Tax credits for the use and production of renewable energy could find their way back into the national energy bill being debated in the U.S. Congress.

According to Reuters, House leaders hope to vote this week on an energy bill that would repeal about $21 billion in tax breaks from oil and gas companies and put the money toward subsidies for renewables, including solar wind, biomass, geothermal, hydro, landfill gas and trash combustion.

Green-energy advocates were shocked earlier this month with news that the proposed tax credit for renewables could be cut from the bill, along with a standard that would require electric utilities to get 15 percent of their power from renewable sources (see Renewable Tax Credit and Portfolio Standard Could Get Cut From Energy Bill).

Those elements were included in the energy bill previously passed by the House, but were left out of the energy bill passed by the Senate. An informal congressional committee has been working to reconcile the vastly different energy bills in an attempt to put the bill up for a vote before the winter recess.

House Speaker Nancy Pelosi, D-Calif., announced plans to bring the bill to the floor this week and also said she wanted to re-include the renewable portfolio standard.

In addition, congressional Democrats have come to an agreement on a measure that would boost fuel-economy standards for vehicles to an average of 35 miles per gallon by 2020 (see US, UN Negotiate the Future of Greentech).

But even if the House approves all those greentech-friendly elements, there's no guarantee they will make it through the Senate and avoid a presidential veto.

The White House on Monday threatened to veto a bill that raises taxes, includes a renewable portfolio standard or fails to address a potential conflict between the National Highway Traffic Safety Administration and the Environmental Protection Agency related to fuel economy.

"There's no done deal here yet," said Ron Pernick, a principal at research firm Clean Edge, on Tuesday evening. "There was some enthusiasm here last week with the potential [Corporate Average Fuel Economy] standard and [Renewable Portfolio Standard], but Bush had threatened to veto some of those elements before. There's still quite a bit of a battle going on inside the Beltway."

If Congress members remove the fuel-economy standard, renewable portfolio standard and the tax credits, they would be removing all the critical components to the energy bill, as far as Pernick is concerned.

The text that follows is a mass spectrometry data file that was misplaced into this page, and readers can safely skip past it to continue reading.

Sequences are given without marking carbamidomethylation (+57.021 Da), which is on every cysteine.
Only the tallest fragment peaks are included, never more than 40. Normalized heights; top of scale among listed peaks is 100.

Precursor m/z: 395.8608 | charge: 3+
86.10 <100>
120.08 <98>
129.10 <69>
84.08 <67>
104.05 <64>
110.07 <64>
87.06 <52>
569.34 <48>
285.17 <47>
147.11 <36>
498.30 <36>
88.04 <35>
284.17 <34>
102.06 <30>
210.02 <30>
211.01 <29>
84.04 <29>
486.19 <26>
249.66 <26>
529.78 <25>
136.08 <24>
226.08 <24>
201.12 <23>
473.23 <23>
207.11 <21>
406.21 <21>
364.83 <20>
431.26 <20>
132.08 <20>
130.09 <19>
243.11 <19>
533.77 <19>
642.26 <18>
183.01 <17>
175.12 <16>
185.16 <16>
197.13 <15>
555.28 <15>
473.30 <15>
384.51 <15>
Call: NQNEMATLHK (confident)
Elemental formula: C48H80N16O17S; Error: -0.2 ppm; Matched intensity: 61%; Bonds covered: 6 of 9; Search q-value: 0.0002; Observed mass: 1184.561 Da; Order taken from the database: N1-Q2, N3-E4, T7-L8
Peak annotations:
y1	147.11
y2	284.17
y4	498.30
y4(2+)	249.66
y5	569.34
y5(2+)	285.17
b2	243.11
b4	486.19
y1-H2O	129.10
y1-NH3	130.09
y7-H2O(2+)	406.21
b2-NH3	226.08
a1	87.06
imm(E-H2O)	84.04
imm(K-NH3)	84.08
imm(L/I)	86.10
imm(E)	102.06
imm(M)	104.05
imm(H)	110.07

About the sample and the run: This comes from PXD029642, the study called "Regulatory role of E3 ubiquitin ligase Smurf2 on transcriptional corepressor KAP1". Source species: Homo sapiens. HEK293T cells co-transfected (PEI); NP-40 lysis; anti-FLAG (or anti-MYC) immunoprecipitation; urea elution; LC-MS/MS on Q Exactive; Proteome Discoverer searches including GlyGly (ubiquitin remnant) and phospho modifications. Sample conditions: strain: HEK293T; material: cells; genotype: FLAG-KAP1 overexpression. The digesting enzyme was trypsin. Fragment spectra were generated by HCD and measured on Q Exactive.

But in spite of carbon issues, spiraling energy costs and political pressure to sign the bill, Pernick said it wouldn't surprise him if President Bush vetoed it.

"He's not up for re-election," he said. "What can we possibly do at this point?"

In fact, Pernick said he'll be more surprised if the bill gets through intact and signed than if some greentech-friendly parts get cut out.

"The momentum is there at the state level and it's time for national action, but we may not see it until the next administration," Pernick said, pointing to 25 states -- along with the District of Columbia -- that already have set their own renewable portfolio standards, and three other states that have set voluntary goals (see map). "I hope we don't have to wait until 2009."

John Balbach, a managing partner at the Cleantech Venture Network, also said the veto threat is a sign that "policymakers appear to be considerably behind both consumer sentiment as well as sentiments by investors and entrepreneurs."

Still, investors didn't seem to be too discouraged by the uncertainty.

The WilderHill Clean Energy Index fell slightly to close at 245.07 points after opening at 245.93 and growing as high as 247.60 on Tuesday.

But plenty of companies also saw a boost, particularly solar stocks.

LDK Solar (NYSE: LDK), for example, jumped 26.8 percent to close at $40.97 per share Tuesday and kept growing in after-hour trading, reaching $41.60 per share by 8 p.m. Eastern.

That stock might not be the best example, though, because the shares may have benefited from other good news Tuesday.

Dow Jones reported the company secured $700 million in long-term debt and credit financing, as well as $100 million in customer prepayments, and ChangeWave Investing editor Tobin Smith recommended buying the stock at prices less than $35 per share.

Still, Canadian Solar (NSDQ: CSIQ) shares grew 15 percent to close at $18.70 per share Tuesday, Trina Solar (NYSE: TSL) grew 8.2 percent to $48.98 per share, Akeena Solar (NSDQ: AKNS) grew 6 percent to $6.14 per share and Evergreen Solar (NSDQ: ESLR) shares grew 3.7 percent to $13.26 per share.